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World War II Veteran from Florence Finally Receives High School Diploma

Robert Bockelman was a high school student in St. Bernard, Oh., when, in 1944, he received a summons to join the American armed forces in World War II. He was 17, and answered the call.
 
Bockelman did not finish high school.
 
His military journey started in basic training at Ft. McClellan in Alabama. He was then shipped overseas following the famous Battle of the Bulge.
 
"I was scared to death," Bockelman remembered. "I didn't even think of refusing to go. I was very young then, and I don't think I knew what I was getting into. I just went."
 
He served in the Army from 1944 to 1948, and when he returned home as a staff sergeant, he earned his GED and took some college courses. He went on a blind date and eventually married Marge in 1950. They raised a daughter, Amy, and a son, Gary. Bockelman worked with Cincinnati Gas & Electric as a ditch digger and eventually rose to become director of the utility's operations in Northern Kentucky.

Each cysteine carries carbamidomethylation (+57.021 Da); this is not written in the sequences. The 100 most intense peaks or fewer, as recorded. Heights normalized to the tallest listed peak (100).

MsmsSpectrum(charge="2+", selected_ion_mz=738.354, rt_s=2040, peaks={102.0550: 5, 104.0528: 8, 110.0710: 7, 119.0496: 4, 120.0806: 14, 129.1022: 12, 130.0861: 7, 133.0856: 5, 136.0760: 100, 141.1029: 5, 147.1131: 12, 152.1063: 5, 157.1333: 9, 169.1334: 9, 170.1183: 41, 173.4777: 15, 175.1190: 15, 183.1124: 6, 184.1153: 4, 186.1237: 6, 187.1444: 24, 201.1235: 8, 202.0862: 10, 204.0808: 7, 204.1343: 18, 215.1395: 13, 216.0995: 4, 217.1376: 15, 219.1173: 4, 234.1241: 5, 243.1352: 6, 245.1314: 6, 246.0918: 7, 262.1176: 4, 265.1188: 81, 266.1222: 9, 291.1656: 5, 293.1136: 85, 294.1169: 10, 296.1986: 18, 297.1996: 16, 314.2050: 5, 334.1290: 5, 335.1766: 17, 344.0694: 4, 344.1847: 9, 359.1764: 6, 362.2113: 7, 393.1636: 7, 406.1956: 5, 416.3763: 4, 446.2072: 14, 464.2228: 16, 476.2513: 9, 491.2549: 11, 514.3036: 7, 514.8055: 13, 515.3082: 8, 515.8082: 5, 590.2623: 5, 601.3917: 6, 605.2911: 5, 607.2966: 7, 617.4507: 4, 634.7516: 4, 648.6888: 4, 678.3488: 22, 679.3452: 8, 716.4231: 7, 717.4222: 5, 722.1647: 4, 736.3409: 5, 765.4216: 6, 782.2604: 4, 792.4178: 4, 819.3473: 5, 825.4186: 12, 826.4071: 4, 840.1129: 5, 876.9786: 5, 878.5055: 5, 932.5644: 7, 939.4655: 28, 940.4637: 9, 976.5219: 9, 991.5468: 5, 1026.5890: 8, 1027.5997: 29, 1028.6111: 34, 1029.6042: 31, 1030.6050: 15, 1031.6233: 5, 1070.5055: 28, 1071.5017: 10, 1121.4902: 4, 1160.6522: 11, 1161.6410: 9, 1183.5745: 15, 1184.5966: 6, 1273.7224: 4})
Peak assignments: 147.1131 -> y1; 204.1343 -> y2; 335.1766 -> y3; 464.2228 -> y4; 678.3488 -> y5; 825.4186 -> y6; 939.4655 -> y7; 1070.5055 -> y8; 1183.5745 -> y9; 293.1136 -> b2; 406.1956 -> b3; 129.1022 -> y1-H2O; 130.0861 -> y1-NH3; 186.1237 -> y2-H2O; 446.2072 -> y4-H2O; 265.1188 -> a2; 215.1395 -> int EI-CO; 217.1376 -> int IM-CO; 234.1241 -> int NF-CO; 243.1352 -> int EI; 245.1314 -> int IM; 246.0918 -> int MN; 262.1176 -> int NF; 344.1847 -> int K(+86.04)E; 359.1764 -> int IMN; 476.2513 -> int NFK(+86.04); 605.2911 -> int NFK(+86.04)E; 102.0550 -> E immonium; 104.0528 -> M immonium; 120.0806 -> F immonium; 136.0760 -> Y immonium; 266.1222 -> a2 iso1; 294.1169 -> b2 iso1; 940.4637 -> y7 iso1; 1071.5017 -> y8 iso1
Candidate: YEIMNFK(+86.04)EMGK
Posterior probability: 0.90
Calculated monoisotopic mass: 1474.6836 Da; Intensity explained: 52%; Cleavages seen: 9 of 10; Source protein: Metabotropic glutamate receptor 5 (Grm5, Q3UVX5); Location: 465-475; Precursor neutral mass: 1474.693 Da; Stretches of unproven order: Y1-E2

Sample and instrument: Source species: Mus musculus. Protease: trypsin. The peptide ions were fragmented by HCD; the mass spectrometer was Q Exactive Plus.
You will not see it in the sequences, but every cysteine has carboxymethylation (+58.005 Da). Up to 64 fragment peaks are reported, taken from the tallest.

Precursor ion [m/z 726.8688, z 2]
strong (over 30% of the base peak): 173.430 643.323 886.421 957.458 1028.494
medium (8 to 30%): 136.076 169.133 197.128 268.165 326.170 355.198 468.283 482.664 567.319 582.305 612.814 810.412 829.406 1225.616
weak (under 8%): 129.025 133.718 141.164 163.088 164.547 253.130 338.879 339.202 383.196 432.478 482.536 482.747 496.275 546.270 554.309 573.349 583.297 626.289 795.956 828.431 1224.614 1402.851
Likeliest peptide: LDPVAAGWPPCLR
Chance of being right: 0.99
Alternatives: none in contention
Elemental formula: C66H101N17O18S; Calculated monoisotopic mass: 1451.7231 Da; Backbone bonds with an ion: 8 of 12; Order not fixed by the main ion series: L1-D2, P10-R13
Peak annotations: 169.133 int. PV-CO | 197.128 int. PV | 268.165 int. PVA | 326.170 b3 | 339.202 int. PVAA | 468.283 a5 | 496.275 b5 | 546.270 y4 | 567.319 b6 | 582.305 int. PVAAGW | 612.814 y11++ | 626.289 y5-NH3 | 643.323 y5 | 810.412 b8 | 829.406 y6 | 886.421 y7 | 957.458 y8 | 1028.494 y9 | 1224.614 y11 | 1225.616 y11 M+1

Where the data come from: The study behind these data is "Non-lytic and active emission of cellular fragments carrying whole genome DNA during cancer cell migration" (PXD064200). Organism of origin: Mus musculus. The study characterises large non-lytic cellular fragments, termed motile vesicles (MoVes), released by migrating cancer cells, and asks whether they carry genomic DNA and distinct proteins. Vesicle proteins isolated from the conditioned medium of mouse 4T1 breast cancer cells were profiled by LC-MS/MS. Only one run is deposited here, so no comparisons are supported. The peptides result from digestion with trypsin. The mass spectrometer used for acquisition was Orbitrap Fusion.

Bockelman spent 36 years with CG&E.
 
Marge passed away in 2003, and Bob now resides in the assisted living community of Elmcroft in Florence. His children live in Northern Kentucky, and he gets visits from them and his four grandchildren and eight great-grandchildren.
 
"Bob is kind, delightful, and generous," said Norma McAlister, a friend who sits at an adjacent table for meals at Elmcroft. "Everybody likes him."
 
But there is one thing more that Bob wanted.
 
An organization called Second Wind Dreams, a nationwide non-profit organization dedicated to fulfilling dreams for seniors or helping them to relive good memories of the past, asked Bob if he had any regrets.
 
"I said, yes, I would have liked to get my diploma," he told them.
 
Bockelman said that he would have liked to have graduated high school with his class, getting a diploma instead of a GED.
 
Second Wind Dreams contacted Dr. Mimi Webb, Superintendent of St. Bernard Schools, and she said that she felt honored to do her part to give a hero a small part of what he missed by defending his country.
 
This week, a ceremony was held at Elmcroft and Bockelman was presented with a Class of 1944 diploma. He was brought to tears.
 
"I never experienced anything like this," he said softly. "I never thought I would see this."
 
The City of Florence issued a proclamation in his honor, too.
 
He looked down at the diploma. When asked if he was surprised, he said, "Surprised isn't the word for it."
 
Later, Bob opened a gift from Dr. Webb: a yearbook from 1944, along with a sweatshirt from St. Bernard High School. 
 
Story & photos by Patricia A. Scheyer, RCN contributor
 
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